About an hour after the storm hit, my sister and her husband arrived. Mom lived with them. They had been in the western part of the state and were dreading what they would find; because they could see the destruction along the way as they headed home. It was dark when I left for my home, taking the long way around, not knowing what roads would be open. I drove over downed power lines. That night even our phone did not work properly. At one point I was able to call our oldest son in Olivia and report all being safe. He then conveyed the message to the many relatives afar. It was nearing 10 p.m. that Bob Podhradsky called me to fill me in on the Court House damage.
On Monday officials were asking people to stay away until things were organized. I listened and obeyed. On Tuesday, one of the county department heads called me to give me an update. I said, I had not been in town or observed the scene; because of requests not to come to St. Peter. It was mentioned that since I was a county commissioner, “I should be there, to observe and be a part of any decisions.” So, I decided I should go to the EOC and see what was going on. I drove into St. Peter.
I found out things were working well. There was a job for me in the EOC, answering phones. It was on this day that I entered the Commissioner’s office and went to my file drawer. When I pulled it out, I noticed there was dust and tiny amounts of debris on top of the file. I remember thinking, this debris was not here on Sunday afternoon. It was a visible sign of how badly the building had been shaken, even in the basement. This dust and debris had come from the ceiling area of the lower floor of the building.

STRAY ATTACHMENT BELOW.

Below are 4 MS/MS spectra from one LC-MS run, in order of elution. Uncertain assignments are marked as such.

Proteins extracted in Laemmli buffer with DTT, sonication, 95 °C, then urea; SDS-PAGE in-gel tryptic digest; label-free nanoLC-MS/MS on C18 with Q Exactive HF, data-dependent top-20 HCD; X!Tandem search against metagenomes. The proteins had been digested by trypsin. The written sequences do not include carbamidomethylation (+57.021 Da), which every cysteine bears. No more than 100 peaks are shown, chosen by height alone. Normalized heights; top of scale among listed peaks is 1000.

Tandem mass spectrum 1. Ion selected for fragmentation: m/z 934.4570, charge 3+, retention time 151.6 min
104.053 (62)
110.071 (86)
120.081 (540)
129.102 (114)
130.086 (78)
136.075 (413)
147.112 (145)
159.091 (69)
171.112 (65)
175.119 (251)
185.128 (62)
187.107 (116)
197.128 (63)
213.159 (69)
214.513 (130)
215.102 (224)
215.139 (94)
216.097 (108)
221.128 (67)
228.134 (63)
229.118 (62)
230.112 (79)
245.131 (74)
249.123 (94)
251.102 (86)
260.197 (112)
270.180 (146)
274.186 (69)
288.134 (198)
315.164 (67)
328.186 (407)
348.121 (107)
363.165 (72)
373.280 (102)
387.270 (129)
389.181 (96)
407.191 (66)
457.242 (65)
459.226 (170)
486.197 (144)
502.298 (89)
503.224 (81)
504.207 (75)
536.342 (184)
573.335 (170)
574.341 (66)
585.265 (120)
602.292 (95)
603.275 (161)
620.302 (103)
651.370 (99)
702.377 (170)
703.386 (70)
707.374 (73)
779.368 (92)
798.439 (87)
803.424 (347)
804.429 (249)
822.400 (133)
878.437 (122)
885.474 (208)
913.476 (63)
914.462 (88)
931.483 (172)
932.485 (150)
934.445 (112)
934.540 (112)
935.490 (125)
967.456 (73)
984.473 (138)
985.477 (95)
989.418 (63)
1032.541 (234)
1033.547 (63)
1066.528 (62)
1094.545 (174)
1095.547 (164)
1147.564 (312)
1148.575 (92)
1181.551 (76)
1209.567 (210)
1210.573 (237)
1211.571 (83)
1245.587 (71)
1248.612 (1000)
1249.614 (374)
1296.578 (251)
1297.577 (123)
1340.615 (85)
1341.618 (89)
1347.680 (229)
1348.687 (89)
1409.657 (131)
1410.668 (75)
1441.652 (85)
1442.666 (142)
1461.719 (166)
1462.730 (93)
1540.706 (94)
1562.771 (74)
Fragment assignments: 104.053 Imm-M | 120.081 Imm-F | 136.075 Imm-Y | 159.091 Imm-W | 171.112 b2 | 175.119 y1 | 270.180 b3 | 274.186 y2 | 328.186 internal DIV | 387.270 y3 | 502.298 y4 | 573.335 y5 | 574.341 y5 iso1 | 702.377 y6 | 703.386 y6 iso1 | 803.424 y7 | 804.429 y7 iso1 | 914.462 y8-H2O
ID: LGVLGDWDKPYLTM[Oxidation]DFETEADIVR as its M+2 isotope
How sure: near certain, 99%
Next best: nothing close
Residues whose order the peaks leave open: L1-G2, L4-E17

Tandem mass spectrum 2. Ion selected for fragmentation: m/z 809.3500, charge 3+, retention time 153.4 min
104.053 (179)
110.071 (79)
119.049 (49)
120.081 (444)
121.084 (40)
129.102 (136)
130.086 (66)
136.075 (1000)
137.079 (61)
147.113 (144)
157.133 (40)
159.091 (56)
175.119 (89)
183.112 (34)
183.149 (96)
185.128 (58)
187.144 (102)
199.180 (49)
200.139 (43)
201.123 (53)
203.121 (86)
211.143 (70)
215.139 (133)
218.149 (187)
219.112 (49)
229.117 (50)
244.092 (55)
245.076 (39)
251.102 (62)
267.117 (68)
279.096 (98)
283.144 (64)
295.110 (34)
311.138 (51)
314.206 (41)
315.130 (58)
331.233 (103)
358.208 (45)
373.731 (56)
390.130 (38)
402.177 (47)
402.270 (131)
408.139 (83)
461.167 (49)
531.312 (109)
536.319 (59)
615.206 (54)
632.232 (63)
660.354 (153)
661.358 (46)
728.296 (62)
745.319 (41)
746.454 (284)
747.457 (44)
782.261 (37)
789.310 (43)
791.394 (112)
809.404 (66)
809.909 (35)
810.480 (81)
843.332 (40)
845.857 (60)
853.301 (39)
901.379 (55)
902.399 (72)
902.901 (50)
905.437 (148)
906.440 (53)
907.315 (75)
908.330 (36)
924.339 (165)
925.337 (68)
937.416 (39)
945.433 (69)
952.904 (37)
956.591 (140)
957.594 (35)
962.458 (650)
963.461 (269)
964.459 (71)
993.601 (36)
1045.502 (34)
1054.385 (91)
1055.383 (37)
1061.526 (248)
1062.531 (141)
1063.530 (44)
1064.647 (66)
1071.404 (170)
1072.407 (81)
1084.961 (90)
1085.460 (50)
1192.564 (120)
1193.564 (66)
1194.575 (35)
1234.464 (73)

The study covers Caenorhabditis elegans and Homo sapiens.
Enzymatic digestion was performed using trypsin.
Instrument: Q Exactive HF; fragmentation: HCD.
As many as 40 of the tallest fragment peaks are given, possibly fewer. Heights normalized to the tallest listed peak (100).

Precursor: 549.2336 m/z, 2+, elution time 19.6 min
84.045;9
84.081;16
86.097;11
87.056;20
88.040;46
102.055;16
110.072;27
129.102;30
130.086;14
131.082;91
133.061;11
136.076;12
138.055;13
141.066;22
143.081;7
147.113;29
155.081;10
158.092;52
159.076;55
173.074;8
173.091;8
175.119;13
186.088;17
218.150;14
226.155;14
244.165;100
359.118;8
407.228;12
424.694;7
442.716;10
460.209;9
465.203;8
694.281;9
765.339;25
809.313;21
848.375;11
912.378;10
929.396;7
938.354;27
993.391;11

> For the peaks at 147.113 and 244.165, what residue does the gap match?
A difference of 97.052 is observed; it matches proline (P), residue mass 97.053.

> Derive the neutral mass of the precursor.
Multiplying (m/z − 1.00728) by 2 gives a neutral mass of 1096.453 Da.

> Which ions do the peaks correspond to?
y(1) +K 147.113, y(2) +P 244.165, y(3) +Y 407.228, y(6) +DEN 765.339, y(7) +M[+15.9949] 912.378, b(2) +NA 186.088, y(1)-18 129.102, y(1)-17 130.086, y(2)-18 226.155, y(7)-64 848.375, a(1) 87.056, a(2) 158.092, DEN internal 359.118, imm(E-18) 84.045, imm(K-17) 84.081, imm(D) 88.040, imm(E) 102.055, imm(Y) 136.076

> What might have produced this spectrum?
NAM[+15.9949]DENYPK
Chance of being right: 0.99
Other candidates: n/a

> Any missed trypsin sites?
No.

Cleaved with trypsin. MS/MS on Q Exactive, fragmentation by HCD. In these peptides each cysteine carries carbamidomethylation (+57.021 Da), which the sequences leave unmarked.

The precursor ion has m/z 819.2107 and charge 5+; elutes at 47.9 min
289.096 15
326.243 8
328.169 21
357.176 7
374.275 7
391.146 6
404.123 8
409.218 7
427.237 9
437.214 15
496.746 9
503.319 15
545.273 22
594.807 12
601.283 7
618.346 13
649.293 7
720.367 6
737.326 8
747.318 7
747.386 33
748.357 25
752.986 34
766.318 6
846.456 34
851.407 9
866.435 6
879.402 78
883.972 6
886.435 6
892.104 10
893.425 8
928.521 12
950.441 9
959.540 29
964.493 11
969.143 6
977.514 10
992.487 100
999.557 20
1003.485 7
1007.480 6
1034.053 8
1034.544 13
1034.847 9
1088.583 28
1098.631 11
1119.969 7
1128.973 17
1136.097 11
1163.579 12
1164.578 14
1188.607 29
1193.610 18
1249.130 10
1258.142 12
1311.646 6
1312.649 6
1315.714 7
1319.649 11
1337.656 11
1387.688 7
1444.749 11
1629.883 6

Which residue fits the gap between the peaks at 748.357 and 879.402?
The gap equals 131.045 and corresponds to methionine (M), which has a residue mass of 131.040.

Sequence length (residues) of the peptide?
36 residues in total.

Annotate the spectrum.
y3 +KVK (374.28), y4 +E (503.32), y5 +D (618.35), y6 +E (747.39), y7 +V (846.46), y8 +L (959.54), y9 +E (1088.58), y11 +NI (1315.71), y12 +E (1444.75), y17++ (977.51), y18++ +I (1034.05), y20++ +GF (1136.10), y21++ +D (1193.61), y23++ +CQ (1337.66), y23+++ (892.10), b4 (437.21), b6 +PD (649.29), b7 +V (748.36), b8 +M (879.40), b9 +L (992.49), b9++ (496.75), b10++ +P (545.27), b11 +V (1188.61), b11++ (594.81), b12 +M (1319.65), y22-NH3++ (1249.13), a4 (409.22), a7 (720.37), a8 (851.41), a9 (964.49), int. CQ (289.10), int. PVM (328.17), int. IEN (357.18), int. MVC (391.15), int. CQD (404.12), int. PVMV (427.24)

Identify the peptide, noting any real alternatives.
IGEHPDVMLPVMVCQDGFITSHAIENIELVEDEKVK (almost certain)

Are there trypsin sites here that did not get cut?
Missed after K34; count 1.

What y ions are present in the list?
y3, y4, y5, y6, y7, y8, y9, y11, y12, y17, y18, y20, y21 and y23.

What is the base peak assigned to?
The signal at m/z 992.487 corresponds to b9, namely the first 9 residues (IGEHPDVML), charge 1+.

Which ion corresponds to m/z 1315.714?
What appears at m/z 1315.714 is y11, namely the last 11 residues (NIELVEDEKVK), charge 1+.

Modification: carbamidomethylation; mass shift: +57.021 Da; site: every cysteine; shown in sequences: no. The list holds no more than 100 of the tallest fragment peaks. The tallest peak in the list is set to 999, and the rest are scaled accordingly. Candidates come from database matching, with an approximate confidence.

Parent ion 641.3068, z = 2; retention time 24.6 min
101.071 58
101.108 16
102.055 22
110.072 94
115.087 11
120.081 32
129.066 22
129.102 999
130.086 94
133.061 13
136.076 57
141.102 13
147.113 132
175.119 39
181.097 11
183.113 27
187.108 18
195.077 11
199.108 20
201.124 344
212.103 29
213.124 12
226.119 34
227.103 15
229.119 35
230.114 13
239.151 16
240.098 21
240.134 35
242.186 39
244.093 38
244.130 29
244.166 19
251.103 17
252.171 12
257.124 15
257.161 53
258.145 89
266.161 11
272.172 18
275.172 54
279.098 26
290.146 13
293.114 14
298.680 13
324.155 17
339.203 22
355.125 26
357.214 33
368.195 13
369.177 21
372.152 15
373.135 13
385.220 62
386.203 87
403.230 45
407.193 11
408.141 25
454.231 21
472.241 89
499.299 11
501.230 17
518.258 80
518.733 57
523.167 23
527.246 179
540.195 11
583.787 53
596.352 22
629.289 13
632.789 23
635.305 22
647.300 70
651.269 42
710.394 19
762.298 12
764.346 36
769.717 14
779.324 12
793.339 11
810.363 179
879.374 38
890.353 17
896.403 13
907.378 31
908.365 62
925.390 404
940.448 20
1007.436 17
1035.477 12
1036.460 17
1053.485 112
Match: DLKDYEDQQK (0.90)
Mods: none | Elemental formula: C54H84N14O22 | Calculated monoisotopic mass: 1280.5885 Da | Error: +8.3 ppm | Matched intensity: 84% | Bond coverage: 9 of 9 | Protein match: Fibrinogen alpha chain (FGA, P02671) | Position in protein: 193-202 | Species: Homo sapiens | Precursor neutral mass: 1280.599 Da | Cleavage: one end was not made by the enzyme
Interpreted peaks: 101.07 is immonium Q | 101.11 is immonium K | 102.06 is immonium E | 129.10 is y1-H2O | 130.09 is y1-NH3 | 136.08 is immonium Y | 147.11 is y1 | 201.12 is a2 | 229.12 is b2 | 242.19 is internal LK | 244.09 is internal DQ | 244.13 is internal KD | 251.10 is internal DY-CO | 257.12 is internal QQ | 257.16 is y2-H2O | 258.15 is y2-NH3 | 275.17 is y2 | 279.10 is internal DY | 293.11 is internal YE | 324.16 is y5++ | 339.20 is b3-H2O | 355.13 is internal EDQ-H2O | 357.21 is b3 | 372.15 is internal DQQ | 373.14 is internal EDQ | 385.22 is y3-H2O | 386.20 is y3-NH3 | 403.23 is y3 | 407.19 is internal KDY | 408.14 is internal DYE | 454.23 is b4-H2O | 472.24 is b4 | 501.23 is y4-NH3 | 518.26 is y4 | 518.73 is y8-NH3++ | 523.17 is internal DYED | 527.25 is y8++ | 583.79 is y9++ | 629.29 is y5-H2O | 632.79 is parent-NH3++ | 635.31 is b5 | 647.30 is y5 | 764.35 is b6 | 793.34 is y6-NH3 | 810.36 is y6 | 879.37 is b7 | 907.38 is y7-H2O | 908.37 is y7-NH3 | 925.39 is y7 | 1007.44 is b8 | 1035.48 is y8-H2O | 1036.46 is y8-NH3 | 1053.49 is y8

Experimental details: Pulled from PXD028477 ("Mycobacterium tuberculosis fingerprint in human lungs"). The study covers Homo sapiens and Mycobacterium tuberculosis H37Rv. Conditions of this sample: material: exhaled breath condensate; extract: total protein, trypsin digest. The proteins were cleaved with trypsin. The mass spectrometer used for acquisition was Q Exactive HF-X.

People asked me, “Why isn’t the board holding special meetings?” They had heard that the Brown County Board started holding special meetings immediately following the storm. The Nicollet County Board did hold some special meetings, but not immediately. Each day at the EOC, things seemed to get a little better. One day Congressman David Minge came to town. I got the job of walking him through the town to show the worst devastation i.e. the Catholic Church, the German Lutheran Church, the Arts and Heritage Center, and the old Central School. One day James DeWitt, the head of FEMA came to town. Governor Arne Carlson came to town and met with the City Council and the County Board. I also accompanied Senator Rod Grams on a tour of the rural areas. No matter whom we talked to, they offered help and the common theme was the trees! The wonderful trees were gone.
So many people were sad about the trees, thinking they would never see them grow back. My thoughts were also sad about the trees, but I have watched trees grow and if they are given a chance they grow very fast. I have watched an oak tree grow from an acorn to over six feet tall in eight years. And they say oaks grow very slowly. The truth of the matter is that when trees are so large, they inhibit the smaller, younger trees from growing. When the sun gets to the younger trees, they grow very fast.
About 14 months after the tornado, I walked out of the Court House to get into my car. I looked up at the Gustavus hill and I could see with clarity the large dormitory, Sorenson Hall. As I stood there, I thought is it really 1999 or is it 1959? Because I recall being on Minnesota Avenue in 1959 and being able to see the buildings on campus. The trees were shorter then. I knew that the younger, smaller trees would have a better chance now without so much competition. And it will not be very long until these trees will have their day and the streets of St. Peter will be arched with large branches offering the shade we all covet on the hot summer days. Ten years have passed and already, the tree cover is recovering nicely. And the people of the area rebound along with the trees. The people are recovering very nicely also. end